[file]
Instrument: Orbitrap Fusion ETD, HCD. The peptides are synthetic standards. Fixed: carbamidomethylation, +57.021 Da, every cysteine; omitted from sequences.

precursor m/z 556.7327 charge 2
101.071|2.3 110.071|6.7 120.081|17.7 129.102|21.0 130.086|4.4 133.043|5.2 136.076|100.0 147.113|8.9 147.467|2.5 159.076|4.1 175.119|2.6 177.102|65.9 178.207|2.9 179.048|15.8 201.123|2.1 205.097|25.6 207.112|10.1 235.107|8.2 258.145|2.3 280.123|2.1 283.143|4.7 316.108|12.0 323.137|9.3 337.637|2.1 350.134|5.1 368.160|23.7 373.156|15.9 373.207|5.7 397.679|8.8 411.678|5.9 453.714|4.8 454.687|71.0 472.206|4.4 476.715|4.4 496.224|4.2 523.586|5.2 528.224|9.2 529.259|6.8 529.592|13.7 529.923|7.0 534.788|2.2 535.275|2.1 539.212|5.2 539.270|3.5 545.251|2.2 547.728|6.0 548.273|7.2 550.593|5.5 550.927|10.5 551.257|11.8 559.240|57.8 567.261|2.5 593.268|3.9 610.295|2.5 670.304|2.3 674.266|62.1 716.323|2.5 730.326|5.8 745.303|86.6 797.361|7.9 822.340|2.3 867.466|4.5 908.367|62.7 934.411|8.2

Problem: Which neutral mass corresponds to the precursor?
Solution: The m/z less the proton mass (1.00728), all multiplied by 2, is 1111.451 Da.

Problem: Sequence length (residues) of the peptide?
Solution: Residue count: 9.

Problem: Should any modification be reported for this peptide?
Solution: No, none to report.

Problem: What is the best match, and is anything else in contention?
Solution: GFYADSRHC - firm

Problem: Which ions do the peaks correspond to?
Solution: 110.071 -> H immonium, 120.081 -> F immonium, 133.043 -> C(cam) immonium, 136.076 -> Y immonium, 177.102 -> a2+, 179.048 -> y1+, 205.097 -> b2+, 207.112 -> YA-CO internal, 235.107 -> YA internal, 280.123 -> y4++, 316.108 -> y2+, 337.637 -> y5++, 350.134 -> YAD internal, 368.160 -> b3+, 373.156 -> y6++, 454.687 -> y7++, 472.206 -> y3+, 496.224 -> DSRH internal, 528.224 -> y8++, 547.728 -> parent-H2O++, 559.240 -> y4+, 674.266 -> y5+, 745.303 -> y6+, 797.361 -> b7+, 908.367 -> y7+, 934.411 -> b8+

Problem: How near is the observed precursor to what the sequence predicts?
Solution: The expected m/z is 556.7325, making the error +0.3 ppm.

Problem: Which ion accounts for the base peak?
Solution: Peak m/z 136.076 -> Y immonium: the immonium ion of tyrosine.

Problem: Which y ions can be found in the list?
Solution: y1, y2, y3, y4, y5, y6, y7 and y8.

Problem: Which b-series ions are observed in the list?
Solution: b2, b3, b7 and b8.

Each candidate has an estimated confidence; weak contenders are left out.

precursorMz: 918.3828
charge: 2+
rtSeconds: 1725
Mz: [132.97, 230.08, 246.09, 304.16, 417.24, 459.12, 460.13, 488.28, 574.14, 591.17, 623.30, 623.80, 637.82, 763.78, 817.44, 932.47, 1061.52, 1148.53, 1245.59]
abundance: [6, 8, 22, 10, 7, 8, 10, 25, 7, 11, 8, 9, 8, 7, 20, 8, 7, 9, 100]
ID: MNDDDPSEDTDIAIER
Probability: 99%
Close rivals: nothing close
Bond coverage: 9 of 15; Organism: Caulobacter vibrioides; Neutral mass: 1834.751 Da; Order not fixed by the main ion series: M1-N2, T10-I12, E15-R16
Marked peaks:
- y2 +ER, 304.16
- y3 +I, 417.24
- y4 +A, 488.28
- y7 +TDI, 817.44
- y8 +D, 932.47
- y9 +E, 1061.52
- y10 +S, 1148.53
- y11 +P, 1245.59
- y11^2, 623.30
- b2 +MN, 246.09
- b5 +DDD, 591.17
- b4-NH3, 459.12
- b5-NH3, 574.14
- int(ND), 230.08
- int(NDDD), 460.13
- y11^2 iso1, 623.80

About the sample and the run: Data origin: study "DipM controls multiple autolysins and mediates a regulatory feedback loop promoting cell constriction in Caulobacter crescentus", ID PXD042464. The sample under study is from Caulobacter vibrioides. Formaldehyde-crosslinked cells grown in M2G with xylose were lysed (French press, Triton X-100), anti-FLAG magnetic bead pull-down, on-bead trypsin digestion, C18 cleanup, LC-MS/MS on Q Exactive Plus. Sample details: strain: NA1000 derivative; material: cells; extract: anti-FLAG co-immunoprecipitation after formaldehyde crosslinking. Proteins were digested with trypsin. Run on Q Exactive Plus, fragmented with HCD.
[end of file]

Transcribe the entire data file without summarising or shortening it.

Instrument: Orbitrap Fusion ETD, HCD. The peptides are synthetic standards. Fixed: carbamidomethylation, +57.021 Da, every cysteine; omitted from sequences.

precursor m/z 556.7327 charge 2
101.071|2.3 110.071|6.7 120.081|17.7 129.102|21.0 130.086|4.4 133.043|5.2 136.076|100.0 147.113|8.9 147.467|2.5 159.076|4.1 175.119|2.6 177.102|65.9 178.207|2.9 179.048|15.8 201.123|2.1 205.097|25.6 207.112|10.1 235.107|8.2 258.145|2.3 280.123|2.1 283.143|4.7 316.108|12.0 323.137|9.3 337.637|2.1 350.134|5.1 368.160|23.7 373.156|15.9 373.207|5.7 397.679|8.8 411.678|5.9 453.714|4.8 454.687|71.0 472.206|4.4 476.715|4.4 496.224|4.2 523.586|5.2 528.224|9.2 529.259|6.8 529.592|13.7 529.923|7.0 534.788|2.2 535.275|2.1 539.212|5.2 539.270|3.5 545.251|2.2 547.728|6.0 548.273|7.2 550.593|5.5 550.927|10.5 551.257|11.8 559.240|57.8 567.261|2.5 593.268|3.9 610.295|2.5 670.304|2.3 674.266|62.1 716.323|2.5 730.326|5.8 745.303|86.6 797.361|7.9 822.340|2.3 867.466|4.5 908.367|62.7 934.411|8.2

Problem: Which neutral mass corresponds to the precursor?
Solution: The m/z less the proton mass (1.00728), all multiplied by 2, is 1111.451 Da.

Problem: Sequence length (residues) of the peptide?
Solution: Residue count: 9.

Problem: Should any modification be reported for this peptide?
Solution: No, none to report.

Problem: What is the best match, and is anything else in contention?
Solution: GFYADSRHC - firm

Problem: Which ions do the peaks correspond to?
Solution: 110.071 -> H immonium, 120.081 -> F immonium, 133.043 -> C(cam) immonium, 136.076 -> Y immonium, 177.102 -> a2+, 179.048 -> y1+, 205.097 -> b2+, 207.112 -> YA-CO internal, 235.107 -> YA internal, 280.123 -> y4++, 316.108 -> y2+, 337.637 -> y5++, 350.134 -> YAD internal, 368.160 -> b3+, 373.156 -> y6++, 454.687 -> y7++, 472.206 -> y3+, 496.224 -> DSRH internal, 528.224 -> y8++, 547.728 -> parent-H2O++, 559.240 -> y4+, 674.266 -> y5+, 745.303 -> y6+, 797.361 -> b7+, 908.367 -> y7+, 934.411 -> b8+

Problem: How near is the observed precursor to what the sequence predicts?
Solution: The expected m/z is 556.7325, making the error +0.3 ppm.

Problem: Which ion accounts for the base peak?
Solution: Peak m/z 136.076 -> Y immonium: the immonium ion of tyrosine.

Problem: Which y ions can be found in the list?
Solution: y1, y2, y3, y4, y5, y6, y7 and y8.

Problem: Which b-series ions are observed in the list?
Solution: b2, b3, b7 and b8.

Each candidate has an estimated confidence; weak contenders are left out.

precursorMz: 918.3828
charge: 2+
rtSeconds: 1725
Mz: [132.97, 230.08, 246.09, 304.16, 417.24, 459.12, 460.13, 488.28, 574.14, 591.17, 623.30, 623.80, 637.82, 763.78, 817.44, 932.47, 1061.52, 1148.53, 1245.59]
abundance: [6, 8, 22, 10, 7, 8, 10, 25, 7, 11, 8, 9, 8, 7, 20, 8, 7, 9, 100]
ID: MNDDDPSEDTDIAIER
Probability: 99%
Close rivals: nothing close
Bond coverage: 9 of 15; Organism: Caulobacter vibrioides; Neutral mass: 1834.751 Da; Order not fixed by the main ion series: M1-N2, T10-I12, E15-R16
Marked peaks:
- y2 +ER, 304.16
- y3 +I, 417.24
- y4 +A, 488.28
- y7 +TDI, 817.44
- y8 +D, 932.47
- y9 +E, 1061.52
- y10 +S, 1148.53
- y11 +P, 1245.59
- y11^2, 623.30
- b2 +MN, 246.09
- b5 +DDD, 591.17
- b4-NH3, 459.12
- b5-NH3, 574.14
- int(ND), 230.08
- int(NDDD), 460.13
- y11^2 iso1, 623.80

About the sample and the run: Data origin: study "DipM controls multiple autolysins and mediates a regulatory feedback loop promoting cell constriction in Caulobacter crescentus", ID PXD042464. The sample under study is from Caulobacter vibrioides. Formaldehyde-crosslinked cells grown in M2G with xylose were lysed (French press, Triton X-100), anti-FLAG magnetic bead pull-down, on-bead trypsin digestion, C18 cleanup, LC-MS/MS on Q Exactive Plus. Sample details: strain: NA1000 derivative; material: cells; extract: anti-FLAG co-immunoprecipitation after formaldehyde crosslinking. Proteins were digested with trypsin. Run on Q Exactive Plus, fragmented with HCD.